After five years of fear of the unknown, constant ruminations of worst-case scenarios and low tolerance for stress, I thought it might be a good idea to start a company(!).
By Solome Tibebu (Founder & CEO, Cognific)

“In order to succeed, your desire for success should be greater than your fear of failure.” – Bill Cosby

As I struggled with coming up with a sassy title for this guest blog post, it brought me to some very familiar feelings. While at a much lesser extent than other times in my life, preparing to write this article bought about familiar sensations – feelings of inability, stress, avoidance and despair. However, anxiety topped the list.

Throughout middle and high school, I suffered from a severe anxiety disorder including panic attacks and OCD.

In 2006, as I was approaching 10th grade, I started an online mental health magazine for youth called Anxiety In Teens. (You can hear more about it from my TED TALK once it is published later this year).

In the last year and a half, I have been reflecting on my experience in therapy during that five-year period of anxiety in my teens. All of the therapists I saw gave me mental health homework on post-it notes or dusty old anxiety and depression books. This type of homework did not help me to stay engaged during the other six days of the week when we were not together, and often the benefit of our sessions from one week to the next was lost.

After five years of fear of the unknown, constant ruminations of worst-case scenarios and low tolerance for stress, I thought it might be a good idea to start a company(!). I decided I would follow my passions and start Cognific, a mental health homework and an analytics platform for providers to improve mental health outcomes in patients, manage costs and improve clinical throughput.

The goal of this ground-breaking platform is to leverage gaming as a way to promote patient engagement and education, solving the engagement problem of traditional methods which I had experienced.

From the very first napkin scribbles of Cognific, I’ve had to face many of the afore mentioned feelings, as I tried navigating where and how to start-up: attracting the right mentors, developing technical knowledge, raising capital, obtaining trademarks/patent/other legal assets, hiring designers and developers, and selling to beta client hospitals all while in school. All of this was (and is) in an area where young, female tech entrepreneurs are a seriously rare occurrence.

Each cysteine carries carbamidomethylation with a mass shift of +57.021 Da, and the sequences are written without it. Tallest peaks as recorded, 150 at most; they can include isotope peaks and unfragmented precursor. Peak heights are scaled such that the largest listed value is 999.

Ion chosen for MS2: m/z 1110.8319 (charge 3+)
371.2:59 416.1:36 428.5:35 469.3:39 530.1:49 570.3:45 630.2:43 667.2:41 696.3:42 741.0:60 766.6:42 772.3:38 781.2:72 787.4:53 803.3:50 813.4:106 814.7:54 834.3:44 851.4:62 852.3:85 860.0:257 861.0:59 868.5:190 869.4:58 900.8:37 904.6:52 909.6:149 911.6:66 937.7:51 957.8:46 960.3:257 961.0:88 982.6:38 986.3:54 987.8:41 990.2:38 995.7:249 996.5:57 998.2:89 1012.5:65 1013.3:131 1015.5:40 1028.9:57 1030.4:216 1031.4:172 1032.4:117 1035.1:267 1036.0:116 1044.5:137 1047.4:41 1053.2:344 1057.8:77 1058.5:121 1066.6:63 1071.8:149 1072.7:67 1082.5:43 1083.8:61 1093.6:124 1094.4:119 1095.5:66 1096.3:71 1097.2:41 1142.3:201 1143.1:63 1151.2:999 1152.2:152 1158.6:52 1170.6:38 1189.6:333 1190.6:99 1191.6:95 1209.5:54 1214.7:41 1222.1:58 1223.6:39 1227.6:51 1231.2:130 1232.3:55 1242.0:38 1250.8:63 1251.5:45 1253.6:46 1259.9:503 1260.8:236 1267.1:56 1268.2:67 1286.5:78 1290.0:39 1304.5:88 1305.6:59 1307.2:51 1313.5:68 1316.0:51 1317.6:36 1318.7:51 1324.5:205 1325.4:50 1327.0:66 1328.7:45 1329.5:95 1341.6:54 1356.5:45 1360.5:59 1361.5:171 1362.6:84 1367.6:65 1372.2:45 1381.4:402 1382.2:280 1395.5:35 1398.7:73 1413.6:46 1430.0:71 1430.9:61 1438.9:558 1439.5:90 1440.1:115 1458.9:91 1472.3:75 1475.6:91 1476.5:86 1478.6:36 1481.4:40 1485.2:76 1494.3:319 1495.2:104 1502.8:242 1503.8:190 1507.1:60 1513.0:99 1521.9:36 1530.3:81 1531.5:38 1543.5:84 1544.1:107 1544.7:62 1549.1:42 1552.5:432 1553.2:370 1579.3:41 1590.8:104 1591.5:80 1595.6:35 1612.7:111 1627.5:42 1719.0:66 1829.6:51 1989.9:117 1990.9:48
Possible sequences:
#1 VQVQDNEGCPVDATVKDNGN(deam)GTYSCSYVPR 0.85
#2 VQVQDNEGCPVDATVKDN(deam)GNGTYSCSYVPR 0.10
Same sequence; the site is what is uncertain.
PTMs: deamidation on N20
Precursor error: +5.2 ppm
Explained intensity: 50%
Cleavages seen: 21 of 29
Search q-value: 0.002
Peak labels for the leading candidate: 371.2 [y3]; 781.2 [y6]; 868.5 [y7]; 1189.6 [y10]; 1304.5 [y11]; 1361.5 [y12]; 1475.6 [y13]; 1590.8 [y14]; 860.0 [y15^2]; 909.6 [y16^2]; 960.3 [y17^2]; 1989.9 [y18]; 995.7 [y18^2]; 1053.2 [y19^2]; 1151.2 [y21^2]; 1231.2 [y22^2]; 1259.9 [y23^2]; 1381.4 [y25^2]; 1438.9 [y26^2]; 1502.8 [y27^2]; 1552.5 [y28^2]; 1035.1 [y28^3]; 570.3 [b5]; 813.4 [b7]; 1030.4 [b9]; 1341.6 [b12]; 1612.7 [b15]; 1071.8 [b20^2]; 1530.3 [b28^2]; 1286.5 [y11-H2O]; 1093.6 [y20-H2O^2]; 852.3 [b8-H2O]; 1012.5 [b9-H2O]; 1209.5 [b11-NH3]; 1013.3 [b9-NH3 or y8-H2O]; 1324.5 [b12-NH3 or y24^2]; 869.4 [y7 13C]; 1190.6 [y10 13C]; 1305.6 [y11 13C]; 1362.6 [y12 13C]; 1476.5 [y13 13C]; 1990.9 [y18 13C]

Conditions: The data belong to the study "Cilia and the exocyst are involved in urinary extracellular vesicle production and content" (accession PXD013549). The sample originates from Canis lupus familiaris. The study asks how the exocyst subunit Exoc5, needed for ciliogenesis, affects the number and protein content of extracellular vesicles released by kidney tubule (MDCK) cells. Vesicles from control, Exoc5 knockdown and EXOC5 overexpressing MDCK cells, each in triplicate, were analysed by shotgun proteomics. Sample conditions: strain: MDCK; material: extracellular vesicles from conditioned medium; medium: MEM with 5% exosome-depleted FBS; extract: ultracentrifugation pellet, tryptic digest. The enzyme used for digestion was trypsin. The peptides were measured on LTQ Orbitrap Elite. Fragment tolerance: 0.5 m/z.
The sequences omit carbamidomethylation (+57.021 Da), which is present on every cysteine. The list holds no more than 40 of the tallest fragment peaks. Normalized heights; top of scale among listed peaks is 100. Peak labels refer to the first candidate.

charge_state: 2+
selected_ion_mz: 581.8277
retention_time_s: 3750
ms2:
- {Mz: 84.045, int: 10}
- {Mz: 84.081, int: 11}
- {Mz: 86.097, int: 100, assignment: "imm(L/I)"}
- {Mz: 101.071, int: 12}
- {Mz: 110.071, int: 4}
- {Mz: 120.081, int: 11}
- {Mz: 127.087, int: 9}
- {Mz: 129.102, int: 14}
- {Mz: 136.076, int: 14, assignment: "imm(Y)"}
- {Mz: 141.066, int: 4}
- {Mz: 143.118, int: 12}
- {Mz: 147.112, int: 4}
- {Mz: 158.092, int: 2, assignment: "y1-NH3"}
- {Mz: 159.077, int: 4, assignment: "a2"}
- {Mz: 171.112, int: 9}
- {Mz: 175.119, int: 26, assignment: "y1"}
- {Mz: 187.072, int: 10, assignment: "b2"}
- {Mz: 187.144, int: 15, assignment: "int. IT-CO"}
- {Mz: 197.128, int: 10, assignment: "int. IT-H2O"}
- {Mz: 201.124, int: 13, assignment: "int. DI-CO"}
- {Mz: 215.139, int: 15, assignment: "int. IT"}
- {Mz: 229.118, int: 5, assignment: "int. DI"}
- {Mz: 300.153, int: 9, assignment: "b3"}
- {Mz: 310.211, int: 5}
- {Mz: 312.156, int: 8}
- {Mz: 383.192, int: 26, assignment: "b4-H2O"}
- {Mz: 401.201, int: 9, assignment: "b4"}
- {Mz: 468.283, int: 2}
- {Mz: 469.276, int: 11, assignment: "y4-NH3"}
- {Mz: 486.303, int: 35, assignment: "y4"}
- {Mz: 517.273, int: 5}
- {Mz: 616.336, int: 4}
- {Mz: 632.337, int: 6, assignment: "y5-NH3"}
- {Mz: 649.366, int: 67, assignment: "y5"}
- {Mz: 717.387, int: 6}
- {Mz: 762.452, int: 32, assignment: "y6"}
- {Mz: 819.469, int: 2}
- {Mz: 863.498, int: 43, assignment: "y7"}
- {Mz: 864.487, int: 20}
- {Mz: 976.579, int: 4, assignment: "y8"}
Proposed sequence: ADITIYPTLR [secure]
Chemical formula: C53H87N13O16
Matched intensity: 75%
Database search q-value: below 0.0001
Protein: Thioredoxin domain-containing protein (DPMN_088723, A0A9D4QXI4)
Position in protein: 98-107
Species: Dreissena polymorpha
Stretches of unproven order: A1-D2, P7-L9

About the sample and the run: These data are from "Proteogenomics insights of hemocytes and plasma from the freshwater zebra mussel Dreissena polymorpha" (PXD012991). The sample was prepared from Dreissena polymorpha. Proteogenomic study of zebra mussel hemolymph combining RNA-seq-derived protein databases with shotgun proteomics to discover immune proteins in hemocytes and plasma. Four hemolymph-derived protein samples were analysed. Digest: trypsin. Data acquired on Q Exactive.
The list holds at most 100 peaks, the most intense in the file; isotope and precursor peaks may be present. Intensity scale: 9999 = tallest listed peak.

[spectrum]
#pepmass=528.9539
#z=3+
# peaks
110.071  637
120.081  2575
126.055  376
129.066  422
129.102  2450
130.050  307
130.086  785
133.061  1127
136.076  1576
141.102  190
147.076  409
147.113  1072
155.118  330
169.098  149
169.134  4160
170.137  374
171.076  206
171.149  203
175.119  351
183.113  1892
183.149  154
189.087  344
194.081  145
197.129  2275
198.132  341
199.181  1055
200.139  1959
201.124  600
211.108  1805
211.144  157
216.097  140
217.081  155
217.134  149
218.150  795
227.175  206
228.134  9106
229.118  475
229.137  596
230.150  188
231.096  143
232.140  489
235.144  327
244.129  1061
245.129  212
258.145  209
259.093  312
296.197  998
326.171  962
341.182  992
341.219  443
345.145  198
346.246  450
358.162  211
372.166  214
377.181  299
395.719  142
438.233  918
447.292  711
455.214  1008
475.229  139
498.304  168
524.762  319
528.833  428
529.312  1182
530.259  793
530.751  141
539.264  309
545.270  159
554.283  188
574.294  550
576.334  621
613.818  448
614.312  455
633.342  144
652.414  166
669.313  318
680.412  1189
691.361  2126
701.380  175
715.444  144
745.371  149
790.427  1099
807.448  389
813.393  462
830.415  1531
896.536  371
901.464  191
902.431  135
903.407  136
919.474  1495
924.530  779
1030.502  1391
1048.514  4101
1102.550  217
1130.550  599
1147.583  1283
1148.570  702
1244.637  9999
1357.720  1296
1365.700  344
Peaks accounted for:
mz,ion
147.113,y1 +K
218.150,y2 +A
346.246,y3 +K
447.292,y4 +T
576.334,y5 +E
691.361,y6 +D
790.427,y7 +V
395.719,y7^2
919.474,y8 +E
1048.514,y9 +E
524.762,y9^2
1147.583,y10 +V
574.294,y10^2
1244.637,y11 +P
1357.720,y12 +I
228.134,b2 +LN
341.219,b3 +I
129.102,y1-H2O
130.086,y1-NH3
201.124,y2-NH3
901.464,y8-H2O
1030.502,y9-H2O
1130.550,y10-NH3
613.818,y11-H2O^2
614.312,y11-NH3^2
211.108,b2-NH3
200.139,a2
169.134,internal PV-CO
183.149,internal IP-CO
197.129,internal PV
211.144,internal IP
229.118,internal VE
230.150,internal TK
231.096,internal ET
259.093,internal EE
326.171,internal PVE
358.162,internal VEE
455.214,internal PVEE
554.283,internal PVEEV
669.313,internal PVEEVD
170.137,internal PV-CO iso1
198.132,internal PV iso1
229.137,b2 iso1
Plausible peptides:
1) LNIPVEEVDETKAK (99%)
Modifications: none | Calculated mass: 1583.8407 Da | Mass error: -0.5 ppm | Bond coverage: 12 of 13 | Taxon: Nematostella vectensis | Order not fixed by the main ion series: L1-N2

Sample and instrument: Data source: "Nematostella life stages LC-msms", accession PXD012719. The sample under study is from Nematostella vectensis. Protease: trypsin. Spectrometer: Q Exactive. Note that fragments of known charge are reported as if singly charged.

This time around, however, I’ve learned a great amount from my prior anxiety experiences and would like to share some lessons:

  1. Don’t let the unknown be your reason to stop moving forward. Especially for first-time entrepreneurs, everyone knows that we each need to start somewhere. For someone who jumped to conclusions and thought of worst-case-scenarios often, seeking expert advice as soon as possible was not hard for me to do when I was unsure of what to do next. Not only is it OK to ask for help, it is crucial if you want to avoid learning things the hard way.
  2. Ask as many questions as possible. Usually, when I hear people say they failed at something, they would also say something along the lines of, “I didn’t ask the right questions.” Asking questions is an important practice that I live by, but I think this needs to be taken a step further.Only hindsight is 20-20, and so how do we know what questions were the “right” questions? We can’t, and that is why we need to ask as many as possible to lead us to the right questions. This also means we need to meet many diverse people to add different perspectives.
  3. Practice mindfulness. Developing mindful awareness will mean improved communication and connection with others, like colleagues and customers. When we are overly self-focused all of the time, it is easy to get caught up in thoughts and mistakes of the past. Come to the present and be more focused, creative, and prepared for solutions-oriented planning.
  4. Build your mind a body – “sweat equity.” Take care of yourself and continually develop
    yourself. We all know that when you don’t get enough sleep, eat unhealthy foods, drink too much caffeine, and don’t get enough regular cardio, it can create the perfect storm to get into a funk-like anxiety, depression, or both. Once you’ve tackled these tasks, it is helpful to continue this pro-activeness with your mind, too: read self-improvement, learn mindfulness and yoga
    techniques, and laugh and connect with others often. Strengthening both your body and mind will help prepare you to be the leader you need to be for your startup. It is easy to fall off track while launching a start-p, so be attentive of the time (or lack thereof) that you are taking for yourself.
  5. Remember “why”. While I have had many anxiety-ridden “first-times” in the past 18 months, I feel privileged to be able to innovate and bring to life a solution for a community that is close
    to my heart. While things may seem unclear often during this journey, remember that no one else knows your story that brought you to starting your venture better than you do. So, “go confidentially in the direction of your dreams and live the life you have imagined!” (Thoreau)

Editor’s note: Got a question for our guest blogger? Leave a message in the comments below.
Photo credit: Rita Kovtun for TommieMedia

Solome_TED_biggerAbout the guest blogger: Solome Tibebu is Founder and CEO of Cognific, a mental health homework application for patients and analytics platform for healthcare providers currently in private beta / testing at the largest independent psychiatric hospital in the Midwest, PrairieCare Medical Group. She founded non-profit Anxiety In Teens and is a mental health advocate and speaker on anxiety and youth social entrepreneurship. She holds a B.S. in Entrepreneurship from University of St. Thomas. Follow her on Twitter at @Solome33.